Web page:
Legally Buy Stolen Goods
At these prices it’s a steal
Usually when someone offers you stolen goods, you phone the police, but when it’s the police doing it, what then? Get a bargain is the answer, and without the criminal record! Don’t worry it’s perfectly legal and is a growing trend amongst many police forces.
When they have recovered the goods from sticky fingered criminals they try their best to reunite the goods with their original owners, but what if they can’t be found? Well now the police have started holding online auctions at a site called Bumblebee auctions to try and re-home these goods, and often at bargain prices.
Not all of the forces are doing it and most of the time you have to collect the items from your local police station, but there are a few that will post them to you. Most of the goods, as you will imagine, are the stereotypical stolen items such as jewellery, electricals, camera equipment and such like, but there are a few oddities, like garden hoses and statues.
It’s not quite ebay as you do have to register and pay a small joining fee of £1.99 so they can verify your card and make sure you are who you say you are, this can take up to three days to process but it’s only a 1 off payment and the savings can more than make up for it.
The amount of goods vary from time to time as do the places that are registering items but more and more police forces are joining as their evidence rooms start to overflow. If there is nothing to suit your tastes this week or nothing in your area, the chances are something will pop up soon. As it’s the police and not a local jeweller the prices and descriptions can sometimes be a bit hit or miss, with “white metal” used to cover themselves, however if there is a hallmark they will usually say, and they can tell costume jewellery when they see it.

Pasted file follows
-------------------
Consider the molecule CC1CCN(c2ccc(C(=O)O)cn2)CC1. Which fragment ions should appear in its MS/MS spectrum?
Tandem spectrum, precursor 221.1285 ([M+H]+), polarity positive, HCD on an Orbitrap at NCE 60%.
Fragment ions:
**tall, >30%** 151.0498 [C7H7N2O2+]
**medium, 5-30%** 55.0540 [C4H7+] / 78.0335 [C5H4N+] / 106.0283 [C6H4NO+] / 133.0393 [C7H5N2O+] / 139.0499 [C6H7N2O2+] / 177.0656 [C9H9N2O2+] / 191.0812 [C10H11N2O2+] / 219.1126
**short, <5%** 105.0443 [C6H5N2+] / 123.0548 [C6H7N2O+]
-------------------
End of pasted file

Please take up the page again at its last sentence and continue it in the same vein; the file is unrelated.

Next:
Unlike ebay where I will have to sit eagle eyed for the last 2 min trying not to get outbid by someone putting a sneaky high bid in on the last few seconds, if you bid in the last 10 minutes the auction will automatically give the person you have just outbid an extra few minutes to try and up their bid.
Although it’s not for everyone to buy stolen goods, some might get a vicarious thrill out of owning these once elicit items, and if nothing else it’s an interesting story to tell about your new necklace or ring. They do however (just as a forewarning) let you know that if the item you’re bidding on is spotted by the original owner and claimed, you get your money back, but not the item. I personally would love to hear a tale of someone browsing to replace a lost item and coming across the one that was stolen in the first place, but then I’m a sucker for a happy ending.